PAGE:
What was the best compliment you've ever received?

How do you do it? You make it look so easy.

And what did you say to that?

I said, "Thank you very much. I wish it was as easy as it seems to be!" I think that's a great compliment, when you make something look easy. That's the whole mark of a very good anything-tennis players, runners. They make it look easy, don't they? I watch tennis sometimes. The speed at which they have to get back to that ball, the good ones just do it. They make it look easy. I can't even get it across the net, let alone anything else.

Have you studied any kind of movement analysis or anything like that?

I wouldn't say studied hard, but have studied it. I'm fascinated by it. I started not knowing a lot about the body but I've learned a lot by just using it and going through instinct and feel. I try and find why does this feel right and that doesn't? What is it that makes this feel correct? If it's difficult, you can't be doing it properly. This is the way I always look at it, because what we're trying to do is natural movement. We're not trying to interfere with the way the body works. It's been designed to move in certain ways, so you have to enhance that and use it and not change it. The body's a very complex machine, isn't it, and it works quite well. I've researched into things to really try to understand why.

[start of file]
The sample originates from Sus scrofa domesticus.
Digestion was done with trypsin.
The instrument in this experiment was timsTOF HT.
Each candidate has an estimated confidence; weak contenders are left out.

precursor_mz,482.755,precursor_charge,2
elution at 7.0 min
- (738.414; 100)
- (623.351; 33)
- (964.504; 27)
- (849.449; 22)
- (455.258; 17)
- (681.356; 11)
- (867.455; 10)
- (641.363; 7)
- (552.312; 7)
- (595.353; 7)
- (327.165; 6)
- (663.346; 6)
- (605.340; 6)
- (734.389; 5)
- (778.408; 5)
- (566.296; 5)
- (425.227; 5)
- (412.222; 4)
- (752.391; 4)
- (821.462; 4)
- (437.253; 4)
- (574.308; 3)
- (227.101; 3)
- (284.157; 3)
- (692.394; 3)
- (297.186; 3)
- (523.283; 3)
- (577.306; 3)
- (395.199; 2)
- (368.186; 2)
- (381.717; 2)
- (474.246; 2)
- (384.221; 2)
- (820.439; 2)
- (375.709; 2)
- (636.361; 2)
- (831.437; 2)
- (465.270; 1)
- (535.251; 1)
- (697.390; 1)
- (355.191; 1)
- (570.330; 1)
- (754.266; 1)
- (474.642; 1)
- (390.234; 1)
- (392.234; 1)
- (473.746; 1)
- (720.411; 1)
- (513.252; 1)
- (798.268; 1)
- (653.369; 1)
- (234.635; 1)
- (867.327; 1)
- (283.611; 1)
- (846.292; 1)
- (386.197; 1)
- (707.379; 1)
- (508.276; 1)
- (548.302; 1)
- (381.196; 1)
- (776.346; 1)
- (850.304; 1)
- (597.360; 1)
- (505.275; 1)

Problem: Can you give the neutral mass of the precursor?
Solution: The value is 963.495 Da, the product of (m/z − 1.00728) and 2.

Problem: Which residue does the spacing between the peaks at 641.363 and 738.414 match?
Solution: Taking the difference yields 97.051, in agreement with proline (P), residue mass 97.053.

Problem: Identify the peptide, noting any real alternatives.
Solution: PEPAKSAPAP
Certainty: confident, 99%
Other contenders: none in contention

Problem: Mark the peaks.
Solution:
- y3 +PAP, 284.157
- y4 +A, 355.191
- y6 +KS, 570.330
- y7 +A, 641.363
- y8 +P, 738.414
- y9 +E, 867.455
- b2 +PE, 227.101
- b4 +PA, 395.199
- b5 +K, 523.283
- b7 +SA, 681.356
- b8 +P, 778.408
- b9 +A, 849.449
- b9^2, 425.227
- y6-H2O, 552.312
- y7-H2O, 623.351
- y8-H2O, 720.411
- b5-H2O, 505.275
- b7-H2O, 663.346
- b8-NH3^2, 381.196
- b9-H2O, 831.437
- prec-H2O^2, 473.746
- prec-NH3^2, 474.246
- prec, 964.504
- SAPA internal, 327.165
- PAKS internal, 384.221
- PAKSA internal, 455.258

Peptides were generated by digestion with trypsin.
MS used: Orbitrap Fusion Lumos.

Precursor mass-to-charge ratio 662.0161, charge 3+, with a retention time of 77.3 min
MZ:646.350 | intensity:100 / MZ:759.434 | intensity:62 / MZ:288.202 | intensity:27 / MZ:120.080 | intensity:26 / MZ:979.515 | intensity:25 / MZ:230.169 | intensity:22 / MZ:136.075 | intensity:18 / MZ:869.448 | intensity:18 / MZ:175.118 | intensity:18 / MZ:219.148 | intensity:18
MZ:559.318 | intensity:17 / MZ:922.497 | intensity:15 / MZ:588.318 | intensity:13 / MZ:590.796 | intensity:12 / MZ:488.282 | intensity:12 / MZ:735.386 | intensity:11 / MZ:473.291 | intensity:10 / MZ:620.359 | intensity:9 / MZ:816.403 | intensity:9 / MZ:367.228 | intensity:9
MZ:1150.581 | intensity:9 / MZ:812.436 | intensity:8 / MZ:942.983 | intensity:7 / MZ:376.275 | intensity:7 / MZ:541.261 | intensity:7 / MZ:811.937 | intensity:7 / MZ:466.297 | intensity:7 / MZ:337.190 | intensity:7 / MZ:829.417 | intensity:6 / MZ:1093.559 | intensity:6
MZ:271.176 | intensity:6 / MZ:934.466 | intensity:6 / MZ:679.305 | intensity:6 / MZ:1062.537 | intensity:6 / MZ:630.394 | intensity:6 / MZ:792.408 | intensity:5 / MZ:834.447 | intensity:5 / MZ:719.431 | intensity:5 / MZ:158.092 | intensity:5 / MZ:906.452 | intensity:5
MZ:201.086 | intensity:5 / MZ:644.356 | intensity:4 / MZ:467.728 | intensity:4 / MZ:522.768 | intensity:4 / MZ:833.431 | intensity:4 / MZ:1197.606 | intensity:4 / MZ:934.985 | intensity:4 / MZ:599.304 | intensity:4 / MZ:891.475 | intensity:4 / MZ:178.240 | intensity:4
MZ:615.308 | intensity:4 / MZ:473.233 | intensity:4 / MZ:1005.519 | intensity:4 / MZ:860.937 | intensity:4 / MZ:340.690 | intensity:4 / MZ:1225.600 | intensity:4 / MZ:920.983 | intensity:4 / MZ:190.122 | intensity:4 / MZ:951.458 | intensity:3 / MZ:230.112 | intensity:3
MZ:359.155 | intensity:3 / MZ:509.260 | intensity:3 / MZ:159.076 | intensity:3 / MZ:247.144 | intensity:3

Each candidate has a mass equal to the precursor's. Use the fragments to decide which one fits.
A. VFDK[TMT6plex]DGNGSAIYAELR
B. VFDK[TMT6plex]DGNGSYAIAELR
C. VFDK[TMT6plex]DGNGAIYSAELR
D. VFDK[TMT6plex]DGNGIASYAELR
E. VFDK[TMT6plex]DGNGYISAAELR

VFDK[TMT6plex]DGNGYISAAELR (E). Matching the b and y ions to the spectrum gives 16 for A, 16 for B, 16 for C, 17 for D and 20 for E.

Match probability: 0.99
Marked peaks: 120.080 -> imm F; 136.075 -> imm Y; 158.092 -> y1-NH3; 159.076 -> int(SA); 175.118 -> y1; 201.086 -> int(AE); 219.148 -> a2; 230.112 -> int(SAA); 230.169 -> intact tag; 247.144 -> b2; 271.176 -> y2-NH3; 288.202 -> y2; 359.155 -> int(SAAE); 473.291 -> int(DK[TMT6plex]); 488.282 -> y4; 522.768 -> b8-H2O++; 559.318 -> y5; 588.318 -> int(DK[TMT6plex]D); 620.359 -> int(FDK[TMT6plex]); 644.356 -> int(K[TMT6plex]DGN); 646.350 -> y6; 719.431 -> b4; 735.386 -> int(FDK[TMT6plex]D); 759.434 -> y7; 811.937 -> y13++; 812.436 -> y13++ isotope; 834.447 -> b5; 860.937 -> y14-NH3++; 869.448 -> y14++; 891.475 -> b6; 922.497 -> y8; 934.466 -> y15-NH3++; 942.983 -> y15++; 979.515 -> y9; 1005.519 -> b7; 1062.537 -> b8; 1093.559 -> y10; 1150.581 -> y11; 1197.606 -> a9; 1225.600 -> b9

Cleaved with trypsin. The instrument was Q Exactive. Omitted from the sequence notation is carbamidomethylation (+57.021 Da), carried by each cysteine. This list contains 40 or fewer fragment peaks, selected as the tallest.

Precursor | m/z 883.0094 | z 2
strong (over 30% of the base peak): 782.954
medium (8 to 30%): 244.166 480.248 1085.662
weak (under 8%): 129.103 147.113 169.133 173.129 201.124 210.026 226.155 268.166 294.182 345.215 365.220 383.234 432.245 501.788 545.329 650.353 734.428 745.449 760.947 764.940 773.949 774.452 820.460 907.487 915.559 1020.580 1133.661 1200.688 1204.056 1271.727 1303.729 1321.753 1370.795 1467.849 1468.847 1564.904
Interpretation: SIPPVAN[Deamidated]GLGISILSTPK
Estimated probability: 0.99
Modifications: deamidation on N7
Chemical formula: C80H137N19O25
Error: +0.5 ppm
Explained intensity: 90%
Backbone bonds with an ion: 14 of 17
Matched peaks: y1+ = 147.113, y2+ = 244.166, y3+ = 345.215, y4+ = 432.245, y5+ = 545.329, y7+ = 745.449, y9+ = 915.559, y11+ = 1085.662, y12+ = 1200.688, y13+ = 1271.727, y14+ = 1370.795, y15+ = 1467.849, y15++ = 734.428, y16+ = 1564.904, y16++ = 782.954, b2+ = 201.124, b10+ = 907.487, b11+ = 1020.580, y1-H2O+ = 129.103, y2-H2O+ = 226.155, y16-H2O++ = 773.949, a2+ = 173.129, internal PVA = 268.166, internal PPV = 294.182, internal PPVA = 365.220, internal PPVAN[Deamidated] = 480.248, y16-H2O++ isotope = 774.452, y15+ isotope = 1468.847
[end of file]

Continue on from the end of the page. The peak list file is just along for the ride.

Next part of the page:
Have you changed what you teach over the years?

I still believe in the things and the way we danced. I still believe in the basic fundamental things, because they're principles and principles don't change. I've developed them, but I haven't changed them. I've come to understand more of what we did and how we did it. When we were dancing we were getting information and doing research on the method we were trying to dance… weightless on each other, not effortless, but weightless, light, flexible. We were always trying to get information on how we could achieve that. So, it was developed, but not changed.

Do you think you and Richard teach the same?

We teach the same principles, but we don't always describe things the same way. Richard is very intellectual and very verbal and explains things in an intellectual way. I tend just to do it! And put it more simply. I feel I have information behind the simple methods, so if somebody wants to know why, then I boil it down to something but in a little bit simpler way, but it's the same.

So, you've been coming to Blackpool for a long time.

Nearly 40 years. My goodness! I was very young when I came!

Have things changed much, besides it's gotten bigger?